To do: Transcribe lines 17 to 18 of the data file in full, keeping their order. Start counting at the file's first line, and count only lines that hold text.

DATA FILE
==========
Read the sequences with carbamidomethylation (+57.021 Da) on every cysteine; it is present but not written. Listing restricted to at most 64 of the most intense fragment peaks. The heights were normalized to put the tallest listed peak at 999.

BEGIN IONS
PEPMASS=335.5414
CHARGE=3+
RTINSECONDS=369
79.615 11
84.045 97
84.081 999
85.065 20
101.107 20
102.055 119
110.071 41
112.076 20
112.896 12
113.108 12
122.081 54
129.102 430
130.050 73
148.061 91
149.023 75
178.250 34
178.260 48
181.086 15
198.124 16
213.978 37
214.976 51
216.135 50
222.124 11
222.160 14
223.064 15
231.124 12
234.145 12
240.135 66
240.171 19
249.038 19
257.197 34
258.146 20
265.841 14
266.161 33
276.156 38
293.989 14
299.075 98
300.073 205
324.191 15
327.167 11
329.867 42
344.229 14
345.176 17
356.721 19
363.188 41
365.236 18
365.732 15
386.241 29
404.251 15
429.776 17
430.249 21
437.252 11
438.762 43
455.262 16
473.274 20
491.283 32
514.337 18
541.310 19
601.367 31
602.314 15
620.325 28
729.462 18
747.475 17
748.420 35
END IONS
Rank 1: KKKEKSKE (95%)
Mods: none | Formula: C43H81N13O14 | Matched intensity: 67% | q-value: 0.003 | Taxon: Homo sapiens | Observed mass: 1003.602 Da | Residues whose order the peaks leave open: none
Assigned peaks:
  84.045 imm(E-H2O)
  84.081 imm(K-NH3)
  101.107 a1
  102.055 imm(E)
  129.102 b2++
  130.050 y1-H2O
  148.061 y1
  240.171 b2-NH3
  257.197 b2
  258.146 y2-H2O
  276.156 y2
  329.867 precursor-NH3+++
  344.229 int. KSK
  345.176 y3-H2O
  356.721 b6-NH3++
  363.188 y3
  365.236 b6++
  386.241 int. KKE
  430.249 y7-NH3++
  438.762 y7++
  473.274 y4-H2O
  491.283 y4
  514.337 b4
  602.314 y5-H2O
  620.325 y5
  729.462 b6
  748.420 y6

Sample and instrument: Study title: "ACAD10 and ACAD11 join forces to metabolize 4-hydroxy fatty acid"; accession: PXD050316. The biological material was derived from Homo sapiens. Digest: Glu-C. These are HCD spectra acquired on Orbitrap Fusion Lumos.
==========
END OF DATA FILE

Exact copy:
129.102 430
130.050 73